last line of the poem are the words of Viktor Frankl, author of Man's
Search for Meaning. Simply put, tragic optimism is the ability to
say yes to the no of even the deepest suffering. It does not mean
that we ignore reality or that we don't do everything we can to stop
the suffering. Case in point: to withhold or mismanage resources we
have presently to combat Covid-19 is inexcusable if not criminal. And
not to pay attention to the science is dangerously shortsighted. But
tragic optimism also means we go deep in our soul to find the hopeful
strength to triumph.
One year when I was nine, going on ten, my grandmother
died and my mother and I moved down to stay with my grandfather in
south Alabama for a couple of years to help out. My dad, who had been
teaching for some twenty years with a two year teaching certificate
took that time to go back to college and get his degree. Money was
tight and I don't remember seeing much of my Dad during that time.
The one time I do remember was when he came home for Christmas the
year I turned ten and we went squirrel hunting, just the two of us.
That was when he told me this story. I tell it now with no
overarching purpose except to offer a diversion for these trying
times. I don't know, can snakes climb trees? I suppose I could google
Are you still there? Got another minute? I have another
take on I never thought about it.
The morning after I composed this poem, I had a video
appointment with my cardiologist. At the end of the visit, he said,
"Just be sure to wear a mask whenever you leave the house."
couple of days after the call I went outside to set the sprinklers.
From a comfortable distance I watched a neighbor visiting with the
mail man, neither of whom wore a mask. After he got his mail he came
over to see what I was wearing around my neck and we visited. A few
minutes later as I was making my way to the backyard sprinklers, I
met another neighbor, who also was not wearing his mask, getting his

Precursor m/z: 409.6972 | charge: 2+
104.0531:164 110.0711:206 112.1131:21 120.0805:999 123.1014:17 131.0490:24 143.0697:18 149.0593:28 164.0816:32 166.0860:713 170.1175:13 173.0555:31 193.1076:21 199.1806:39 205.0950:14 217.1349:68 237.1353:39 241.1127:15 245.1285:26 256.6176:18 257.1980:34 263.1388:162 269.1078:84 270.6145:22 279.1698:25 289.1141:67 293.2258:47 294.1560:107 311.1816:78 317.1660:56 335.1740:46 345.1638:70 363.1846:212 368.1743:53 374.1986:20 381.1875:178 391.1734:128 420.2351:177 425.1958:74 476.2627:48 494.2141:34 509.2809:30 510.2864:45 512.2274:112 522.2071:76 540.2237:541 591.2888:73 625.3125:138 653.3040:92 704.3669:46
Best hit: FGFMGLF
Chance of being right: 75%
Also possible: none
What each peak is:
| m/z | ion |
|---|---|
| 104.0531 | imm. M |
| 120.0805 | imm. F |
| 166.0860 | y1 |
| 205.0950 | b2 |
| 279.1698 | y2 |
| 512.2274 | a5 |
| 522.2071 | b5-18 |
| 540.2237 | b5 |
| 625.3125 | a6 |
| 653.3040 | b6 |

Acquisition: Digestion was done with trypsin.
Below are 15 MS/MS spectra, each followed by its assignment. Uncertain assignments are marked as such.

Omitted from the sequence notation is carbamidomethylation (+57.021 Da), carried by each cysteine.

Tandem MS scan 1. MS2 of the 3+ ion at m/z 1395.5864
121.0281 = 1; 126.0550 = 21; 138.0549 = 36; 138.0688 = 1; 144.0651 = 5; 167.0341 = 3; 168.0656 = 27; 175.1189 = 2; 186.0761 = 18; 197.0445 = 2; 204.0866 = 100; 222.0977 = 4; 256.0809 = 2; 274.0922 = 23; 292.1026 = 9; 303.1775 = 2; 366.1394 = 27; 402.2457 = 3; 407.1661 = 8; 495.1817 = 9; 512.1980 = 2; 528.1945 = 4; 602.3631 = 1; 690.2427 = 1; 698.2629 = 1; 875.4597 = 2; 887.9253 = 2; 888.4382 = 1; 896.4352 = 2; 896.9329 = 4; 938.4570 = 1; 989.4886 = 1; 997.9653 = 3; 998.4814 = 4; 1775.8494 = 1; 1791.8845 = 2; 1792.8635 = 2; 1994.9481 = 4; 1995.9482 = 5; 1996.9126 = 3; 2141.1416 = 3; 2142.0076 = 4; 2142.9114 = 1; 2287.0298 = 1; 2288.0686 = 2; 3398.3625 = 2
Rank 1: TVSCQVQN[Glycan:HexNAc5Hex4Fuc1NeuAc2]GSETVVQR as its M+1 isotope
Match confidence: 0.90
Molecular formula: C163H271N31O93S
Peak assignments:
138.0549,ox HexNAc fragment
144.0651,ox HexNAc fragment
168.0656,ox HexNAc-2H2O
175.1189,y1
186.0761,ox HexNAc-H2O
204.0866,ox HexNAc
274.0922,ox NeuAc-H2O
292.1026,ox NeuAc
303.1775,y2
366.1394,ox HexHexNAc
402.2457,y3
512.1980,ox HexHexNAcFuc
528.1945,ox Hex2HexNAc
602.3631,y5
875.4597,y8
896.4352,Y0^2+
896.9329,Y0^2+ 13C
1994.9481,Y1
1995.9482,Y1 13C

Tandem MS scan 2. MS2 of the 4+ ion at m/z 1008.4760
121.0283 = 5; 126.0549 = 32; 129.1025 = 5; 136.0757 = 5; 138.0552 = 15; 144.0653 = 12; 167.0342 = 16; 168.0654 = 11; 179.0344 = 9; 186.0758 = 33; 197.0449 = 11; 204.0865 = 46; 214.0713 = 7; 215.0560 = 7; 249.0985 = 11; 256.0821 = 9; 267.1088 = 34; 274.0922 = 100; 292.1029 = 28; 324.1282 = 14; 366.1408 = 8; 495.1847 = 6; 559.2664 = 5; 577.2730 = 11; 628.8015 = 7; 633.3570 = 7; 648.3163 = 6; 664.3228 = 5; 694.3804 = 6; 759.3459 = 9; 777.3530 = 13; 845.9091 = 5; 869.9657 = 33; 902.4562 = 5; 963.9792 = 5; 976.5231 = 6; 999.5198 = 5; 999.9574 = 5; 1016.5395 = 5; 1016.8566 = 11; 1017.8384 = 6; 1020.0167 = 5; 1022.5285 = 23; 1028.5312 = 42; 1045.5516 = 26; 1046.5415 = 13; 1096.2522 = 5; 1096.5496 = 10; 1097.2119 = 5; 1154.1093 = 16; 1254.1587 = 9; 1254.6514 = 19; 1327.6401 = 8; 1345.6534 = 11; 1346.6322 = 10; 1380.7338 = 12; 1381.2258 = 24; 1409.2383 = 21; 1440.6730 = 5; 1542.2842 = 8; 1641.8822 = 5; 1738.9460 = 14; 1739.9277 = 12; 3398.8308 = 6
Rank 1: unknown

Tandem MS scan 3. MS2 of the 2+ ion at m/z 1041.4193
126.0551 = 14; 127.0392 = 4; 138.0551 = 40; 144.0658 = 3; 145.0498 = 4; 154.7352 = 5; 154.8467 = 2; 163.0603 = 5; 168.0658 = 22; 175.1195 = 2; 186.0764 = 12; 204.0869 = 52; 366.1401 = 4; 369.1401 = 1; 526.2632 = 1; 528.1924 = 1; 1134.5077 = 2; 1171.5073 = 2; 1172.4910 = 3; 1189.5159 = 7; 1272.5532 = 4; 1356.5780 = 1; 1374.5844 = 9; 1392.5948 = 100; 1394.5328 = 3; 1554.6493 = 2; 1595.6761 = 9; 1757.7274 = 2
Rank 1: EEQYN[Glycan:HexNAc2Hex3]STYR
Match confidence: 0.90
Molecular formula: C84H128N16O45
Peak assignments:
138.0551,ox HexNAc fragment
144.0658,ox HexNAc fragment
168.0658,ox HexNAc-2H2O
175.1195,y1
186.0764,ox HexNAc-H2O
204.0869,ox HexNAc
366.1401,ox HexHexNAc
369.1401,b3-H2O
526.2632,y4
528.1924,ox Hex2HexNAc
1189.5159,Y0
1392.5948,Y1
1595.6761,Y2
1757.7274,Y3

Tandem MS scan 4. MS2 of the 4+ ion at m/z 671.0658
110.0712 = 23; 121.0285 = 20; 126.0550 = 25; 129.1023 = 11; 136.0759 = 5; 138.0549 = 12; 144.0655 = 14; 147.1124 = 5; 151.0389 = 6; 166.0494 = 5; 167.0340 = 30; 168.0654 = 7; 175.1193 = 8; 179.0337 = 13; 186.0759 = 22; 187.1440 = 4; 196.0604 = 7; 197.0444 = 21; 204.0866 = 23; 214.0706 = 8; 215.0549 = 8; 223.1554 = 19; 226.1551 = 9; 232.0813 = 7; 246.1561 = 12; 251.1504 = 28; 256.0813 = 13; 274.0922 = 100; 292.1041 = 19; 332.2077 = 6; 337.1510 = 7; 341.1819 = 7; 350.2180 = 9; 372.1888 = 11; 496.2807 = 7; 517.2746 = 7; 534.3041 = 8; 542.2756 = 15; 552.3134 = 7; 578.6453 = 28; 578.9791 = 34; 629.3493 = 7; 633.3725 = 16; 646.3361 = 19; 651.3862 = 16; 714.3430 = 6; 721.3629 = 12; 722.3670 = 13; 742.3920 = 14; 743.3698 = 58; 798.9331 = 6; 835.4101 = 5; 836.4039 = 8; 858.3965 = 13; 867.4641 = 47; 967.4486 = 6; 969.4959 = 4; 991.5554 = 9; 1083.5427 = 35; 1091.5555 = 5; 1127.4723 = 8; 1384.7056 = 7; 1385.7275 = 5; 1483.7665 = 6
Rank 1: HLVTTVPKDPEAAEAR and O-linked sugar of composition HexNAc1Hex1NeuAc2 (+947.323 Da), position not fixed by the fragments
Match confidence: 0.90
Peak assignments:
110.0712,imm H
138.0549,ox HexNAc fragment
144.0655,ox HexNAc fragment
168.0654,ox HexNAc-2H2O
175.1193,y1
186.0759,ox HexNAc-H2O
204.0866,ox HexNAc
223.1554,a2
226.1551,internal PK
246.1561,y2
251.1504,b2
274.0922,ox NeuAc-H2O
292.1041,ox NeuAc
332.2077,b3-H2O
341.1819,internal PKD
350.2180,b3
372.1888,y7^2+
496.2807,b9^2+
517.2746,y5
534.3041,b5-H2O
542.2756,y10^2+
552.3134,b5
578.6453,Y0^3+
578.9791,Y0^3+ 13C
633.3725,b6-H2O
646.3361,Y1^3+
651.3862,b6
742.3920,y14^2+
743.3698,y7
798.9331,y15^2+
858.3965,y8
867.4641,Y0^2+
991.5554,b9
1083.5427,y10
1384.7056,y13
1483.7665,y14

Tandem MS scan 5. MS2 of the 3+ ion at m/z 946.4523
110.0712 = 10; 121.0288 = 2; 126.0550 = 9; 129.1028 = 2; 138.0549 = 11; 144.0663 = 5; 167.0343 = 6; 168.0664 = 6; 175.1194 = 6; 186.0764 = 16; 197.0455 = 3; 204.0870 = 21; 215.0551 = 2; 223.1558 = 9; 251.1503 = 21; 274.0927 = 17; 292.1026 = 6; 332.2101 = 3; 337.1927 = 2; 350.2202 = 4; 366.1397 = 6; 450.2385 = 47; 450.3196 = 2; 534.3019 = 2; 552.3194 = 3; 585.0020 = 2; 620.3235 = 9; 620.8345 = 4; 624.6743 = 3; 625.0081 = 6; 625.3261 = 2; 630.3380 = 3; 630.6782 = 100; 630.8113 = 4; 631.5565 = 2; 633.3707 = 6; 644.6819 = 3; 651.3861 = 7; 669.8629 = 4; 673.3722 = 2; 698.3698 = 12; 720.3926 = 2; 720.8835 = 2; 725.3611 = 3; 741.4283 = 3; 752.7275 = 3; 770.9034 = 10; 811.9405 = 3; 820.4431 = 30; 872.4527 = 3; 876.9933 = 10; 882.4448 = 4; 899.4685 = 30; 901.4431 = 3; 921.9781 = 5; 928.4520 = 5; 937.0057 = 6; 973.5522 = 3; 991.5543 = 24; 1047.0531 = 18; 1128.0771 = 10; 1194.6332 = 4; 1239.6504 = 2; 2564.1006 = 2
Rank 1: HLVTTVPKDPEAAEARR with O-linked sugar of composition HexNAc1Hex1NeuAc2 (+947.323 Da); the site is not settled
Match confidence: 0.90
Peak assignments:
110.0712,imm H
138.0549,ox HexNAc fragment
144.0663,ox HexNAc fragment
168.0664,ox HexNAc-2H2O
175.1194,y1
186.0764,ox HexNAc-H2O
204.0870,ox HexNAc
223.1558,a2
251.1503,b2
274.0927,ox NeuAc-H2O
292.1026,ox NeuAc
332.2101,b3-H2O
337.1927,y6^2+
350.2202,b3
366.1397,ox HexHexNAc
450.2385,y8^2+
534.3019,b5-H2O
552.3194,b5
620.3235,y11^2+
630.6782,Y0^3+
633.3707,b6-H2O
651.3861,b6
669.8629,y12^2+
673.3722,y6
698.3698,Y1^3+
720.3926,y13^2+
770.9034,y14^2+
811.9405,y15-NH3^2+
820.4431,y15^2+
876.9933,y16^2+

mail and we visited for a few minutes in my driveway. I finished my
work with the sprinklers and came inside. That evening my wife asked,
"Why weren't you wearing your mask?"
answer? I never thought about it.
All this in the midst of the Covid19 virus pandemic.
Think about it. I certainly will, from now on.
has hit hard and keeps on hitting. What can I do? I wash my hands,
keep my distance, donate, and pray. I compose a poem. And last week
just before our Mayor imposed more restrictions, my wife drove me to
the Blood Bank and I donated a pint of my best. (She can't donate
because her immune system is compromised). I'm told my blood will
help three other people. That's a pretty good return on an
investment. It was something I could do.
I share this as a prompt for all of us to continue to find our own
appropriate ways to overcome helplessness and contribute to hope and
healing for all.
Contrary to conventional wisdom, I contend time does
not move in regular intervals. To be true, circumstances may
determine the amount of time we have, but each one gets to decide for
ourselves how to use the time we have. One year when I called Dad to
wish him a happy birthday, my mother answered the phone and told me
Dad was out back planting walnut trees. She asked me to wait while
she went to get him. When he got to the phone I asked, "Dad,
you're 80 years old: are you planting the trees for the nuts or the
lumber?" He answered, "I've got time." When he died,
17 years later, the trees were bearing and could have been cut for
lumber, but that, of course, was not the point.
poem was inspired by a response to a Sufi story I once told to a
group of college students who had gathered for worship. I asked them
to imagine what happened after the pilgrim and the monk reunited. I waited but there was no response.
After awhile I said, "I'm serious, I would like for you to help
me complete the story. Any ideas?" Again I waited. Time passed.
After several more minutes, I noticed that a young woman sitting on
the front row was starting to cry. I said, "What's wrong?"
Her voice was hardly above a whisper. "We're not supposed to
think, you are supposed to tell us." Later when I was alone, I